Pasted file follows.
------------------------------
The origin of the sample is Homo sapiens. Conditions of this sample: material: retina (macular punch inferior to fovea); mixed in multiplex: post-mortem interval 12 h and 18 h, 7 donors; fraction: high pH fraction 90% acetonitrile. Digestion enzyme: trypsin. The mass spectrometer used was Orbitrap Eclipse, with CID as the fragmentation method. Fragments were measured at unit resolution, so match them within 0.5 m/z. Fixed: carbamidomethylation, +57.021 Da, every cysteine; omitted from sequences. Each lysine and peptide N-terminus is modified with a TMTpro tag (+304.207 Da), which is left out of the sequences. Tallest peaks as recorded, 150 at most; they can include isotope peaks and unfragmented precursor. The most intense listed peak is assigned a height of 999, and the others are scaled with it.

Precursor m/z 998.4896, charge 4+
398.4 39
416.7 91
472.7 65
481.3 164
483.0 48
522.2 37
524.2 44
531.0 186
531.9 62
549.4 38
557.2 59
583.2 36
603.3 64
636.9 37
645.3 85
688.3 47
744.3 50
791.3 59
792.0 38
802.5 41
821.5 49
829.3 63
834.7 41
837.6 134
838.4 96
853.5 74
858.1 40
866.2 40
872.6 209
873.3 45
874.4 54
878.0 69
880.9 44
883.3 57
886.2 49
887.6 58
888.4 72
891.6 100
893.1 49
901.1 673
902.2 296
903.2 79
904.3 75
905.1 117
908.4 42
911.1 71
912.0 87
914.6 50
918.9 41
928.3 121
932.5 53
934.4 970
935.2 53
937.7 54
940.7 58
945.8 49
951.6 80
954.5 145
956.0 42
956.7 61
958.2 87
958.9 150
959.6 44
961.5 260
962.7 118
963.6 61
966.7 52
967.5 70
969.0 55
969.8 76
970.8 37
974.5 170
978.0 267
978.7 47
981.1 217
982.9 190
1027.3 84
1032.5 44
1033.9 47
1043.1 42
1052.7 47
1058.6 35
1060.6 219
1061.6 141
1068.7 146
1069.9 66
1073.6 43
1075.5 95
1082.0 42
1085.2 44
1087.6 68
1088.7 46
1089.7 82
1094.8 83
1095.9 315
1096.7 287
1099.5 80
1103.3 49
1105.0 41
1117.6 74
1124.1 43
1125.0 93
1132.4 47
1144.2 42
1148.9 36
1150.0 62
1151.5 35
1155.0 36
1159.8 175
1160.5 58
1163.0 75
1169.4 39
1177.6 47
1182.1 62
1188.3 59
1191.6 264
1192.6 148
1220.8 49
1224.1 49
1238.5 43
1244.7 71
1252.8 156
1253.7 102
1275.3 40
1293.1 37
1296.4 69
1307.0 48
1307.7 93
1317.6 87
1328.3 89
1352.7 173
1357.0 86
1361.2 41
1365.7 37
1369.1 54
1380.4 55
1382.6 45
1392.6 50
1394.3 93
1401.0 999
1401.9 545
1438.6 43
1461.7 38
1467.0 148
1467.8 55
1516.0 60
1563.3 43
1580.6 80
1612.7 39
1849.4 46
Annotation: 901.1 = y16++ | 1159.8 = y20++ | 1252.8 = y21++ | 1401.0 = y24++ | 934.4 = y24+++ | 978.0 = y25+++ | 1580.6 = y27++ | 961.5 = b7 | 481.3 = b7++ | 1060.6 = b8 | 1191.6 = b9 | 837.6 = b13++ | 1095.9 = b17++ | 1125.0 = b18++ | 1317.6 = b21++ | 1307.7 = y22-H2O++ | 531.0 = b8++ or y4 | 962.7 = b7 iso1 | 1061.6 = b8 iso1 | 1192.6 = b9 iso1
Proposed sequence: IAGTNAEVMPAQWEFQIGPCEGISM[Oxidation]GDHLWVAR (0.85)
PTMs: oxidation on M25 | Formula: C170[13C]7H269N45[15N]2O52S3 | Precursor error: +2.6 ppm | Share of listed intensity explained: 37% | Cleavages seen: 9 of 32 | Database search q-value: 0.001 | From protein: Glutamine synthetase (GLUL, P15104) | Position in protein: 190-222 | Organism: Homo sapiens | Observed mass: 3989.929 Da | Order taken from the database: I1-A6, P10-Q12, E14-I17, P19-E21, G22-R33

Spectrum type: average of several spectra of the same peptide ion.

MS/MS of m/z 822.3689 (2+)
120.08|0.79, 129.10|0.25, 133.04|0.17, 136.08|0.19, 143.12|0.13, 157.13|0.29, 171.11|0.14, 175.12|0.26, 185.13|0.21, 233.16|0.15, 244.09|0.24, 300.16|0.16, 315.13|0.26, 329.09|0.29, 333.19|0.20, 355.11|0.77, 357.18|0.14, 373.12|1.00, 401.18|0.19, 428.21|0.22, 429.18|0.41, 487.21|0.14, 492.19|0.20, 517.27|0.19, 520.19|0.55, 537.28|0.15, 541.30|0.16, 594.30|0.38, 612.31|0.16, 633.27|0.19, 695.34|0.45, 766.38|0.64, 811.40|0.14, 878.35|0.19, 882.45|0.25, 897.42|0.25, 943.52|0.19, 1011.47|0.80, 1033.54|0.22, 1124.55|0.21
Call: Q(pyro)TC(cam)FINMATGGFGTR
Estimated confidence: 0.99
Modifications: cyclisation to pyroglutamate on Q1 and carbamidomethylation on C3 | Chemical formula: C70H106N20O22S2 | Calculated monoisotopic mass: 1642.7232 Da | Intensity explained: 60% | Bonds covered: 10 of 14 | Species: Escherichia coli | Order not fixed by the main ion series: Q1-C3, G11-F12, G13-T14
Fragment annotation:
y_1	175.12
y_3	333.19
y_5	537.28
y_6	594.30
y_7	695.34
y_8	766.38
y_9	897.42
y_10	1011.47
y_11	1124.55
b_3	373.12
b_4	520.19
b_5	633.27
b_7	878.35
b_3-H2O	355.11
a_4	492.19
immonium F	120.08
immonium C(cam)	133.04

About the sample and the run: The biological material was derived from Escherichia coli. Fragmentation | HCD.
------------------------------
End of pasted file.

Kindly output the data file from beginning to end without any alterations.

The origin of the sample is Homo sapiens. Conditions of this sample: material: retina (macular punch inferior to fovea); mixed in multiplex: post-mortem interval 12 h and 18 h, 7 donors; fraction: high pH fraction 90% acetonitrile. Digestion enzyme: trypsin. The mass spectrometer used was Orbitrap Eclipse, with CID as the fragmentation method. Fragments were measured at unit resolution, so match them within 0.5 m/z. Fixed: carbamidomethylation, +57.021 Da, every cysteine; omitted from sequences. Each lysine and peptide N-terminus is modified with a TMTpro tag (+304.207 Da), which is left out of the sequences. Tallest peaks as recorded, 150 at most; they can include isotope peaks and unfragmented precursor. The most intense listed peak is assigned a height of 999, and the others are scaled with it.

Precursor m/z 998.4896, charge 4+
398.4 39
416.7 91
472.7 65
481.3 164
483.0 48
522.2 37
524.2 44
531.0 186
531.9 62
549.4 38
557.2 59
583.2 36
603.3 64
636.9 37
645.3 85
688.3 47
744.3 50
791.3 59
792.0 38
802.5 41
821.5 49
829.3 63
834.7 41
837.6 134
838.4 96
853.5 74
858.1 40
866.2 40
872.6 209
873.3 45
874.4 54
878.0 69
880.9 44
883.3 57
886.2 49
887.6 58
888.4 72
891.6 100
893.1 49
901.1 673
902.2 296
903.2 79
904.3 75
905.1 117
908.4 42
911.1 71
912.0 87
914.6 50
918.9 41
928.3 121
932.5 53
934.4 970
935.2 53
937.7 54
940.7 58
945.8 49
951.6 80
954.5 145
956.0 42
956.7 61
958.2 87
958.9 150
959.6 44
961.5 260
962.7 118
963.6 61
966.7 52
967.5 70
969.0 55
969.8 76
970.8 37
974.5 170
978.0 267
978.7 47
981.1 217
982.9 190
1027.3 84
1032.5 44
1033.9 47
1043.1 42
1052.7 47
1058.6 35
1060.6 219
1061.6 141
1068.7 146
1069.9 66
1073.6 43
1075.5 95
1082.0 42
1085.2 44
1087.6 68
1088.7 46
1089.7 82
1094.8 83
1095.9 315
1096.7 287
1099.5 80
1103.3 49
1105.0 41
1117.6 74
1124.1 43
1125.0 93
1132.4 47
1144.2 42
1148.9 36
1150.0 62
1151.5 35
1155.0 36
1159.8 175
1160.5 58
1163.0 75
1169.4 39
1177.6 47
1182.1 62
1188.3 59
1191.6 264
1192.6 148
1220.8 49
1224.1 49
1238.5 43
1244.7 71
1252.8 156
1253.7 102
1275.3 40
1293.1 37
1296.4 69
1307.0 48
1307.7 93
1317.6 87
1328.3 89
1352.7 173
1357.0 86
1361.2 41
1365.7 37
1369.1 54
1380.4 55
1382.6 45
1392.6 50
1394.3 93
1401.0 999
1401.9 545
1438.6 43
1461.7 38
1467.0 148
1467.8 55
1516.0 60
1563.3 43
1580.6 80
1612.7 39
1849.4 46
Annotation: 901.1 = y16++ | 1159.8 = y20++ | 1252.8 = y21++ | 1401.0 = y24++ | 934.4 = y24+++ | 978.0 = y25+++ | 1580.6 = y27++ | 961.5 = b7 | 481.3 = b7++ | 1060.6 = b8 | 1191.6 = b9 | 837.6 = b13++ | 1095.9 = b17++ | 1125.0 = b18++ | 1317.6 = b21++ | 1307.7 = y22-H2O++ | 531.0 = b8++ or y4 | 962.7 = b7 iso1 | 1061.6 = b8 iso1 | 1192.6 = b9 iso1
Proposed sequence: IAGTNAEVMPAQWEFQIGPCEGISM[Oxidation]GDHLWVAR (0.85)
PTMs: oxidation on M25 | Formula: C170[13C]7H269N45[15N]2O52S3 | Precursor error: +2.6 ppm | Share of listed intensity explained: 37% | Cleavages seen: 9 of 32 | Database search q-value: 0.001 | From protein: Glutamine synthetase (GLUL, P15104) | Position in protein: 190-222 | Organism: Homo sapiens | Observed mass: 3989.929 Da | Order taken from the database: I1-A6, P10-Q12, E14-I17, P19-E21, G22-R33

Spectrum type: average of several spectra of the same peptide ion.

MS/MS of m/z 822.3689 (2+)
120.08|0.79, 129.10|0.25, 133.04|0.17, 136.08|0.19, 143.12|0.13, 157.13|0.29, 171.11|0.14, 175.12|0.26, 185.13|0.21, 233.16|0.15, 244.09|0.24, 300.16|0.16, 315.13|0.26, 329.09|0.29, 333.19|0.20, 355.11|0.77, 357.18|0.14, 373.12|1.00, 401.18|0.19, 428.21|0.22, 429.18|0.41, 487.21|0.14, 492.19|0.20, 517.27|0.19, 520.19|0.55, 537.28|0.15, 541.30|0.16, 594.30|0.38, 612.31|0.16, 633.27|0.19, 695.34|0.45, 766.38|0.64, 811.40|0.14, 878.35|0.19, 882.45|0.25, 897.42|0.25, 943.52|0.19, 1011.47|0.80, 1033.54|0.22, 1124.55|0.21
Call: Q(pyro)TC(cam)FINMATGGFGTR
Estimated confidence: 0.99
Modifications: cyclisation to pyroglutamate on Q1 and carbamidomethylation on C3 | Chemical formula: C70H106N20O22S2 | Calculated monoisotopic mass: 1642.7232 Da | Intensity explained: 60% | Bonds covered: 10 of 14 | Species: Escherichia coli | Order not fixed by the main ion series: Q1-C3, G11-F12, G13-T14
Fragment annotation:
y_1	175.12
y_3	333.19
y_5	537.28
y_6	594.30
y_7	695.34
y_8	766.38
y_9	897.42
y_10	1011.47
y_11	1124.55
b_3	373.12
b_4	520.19
b_5	633.27
b_7	878.35
b_3-H2O	355.11
a_4	492.19
immonium F	120.08
immonium C(cam)	133.04

About the sample and the run: The biological material was derived from Escherichia coli. Fragmentation | HCD.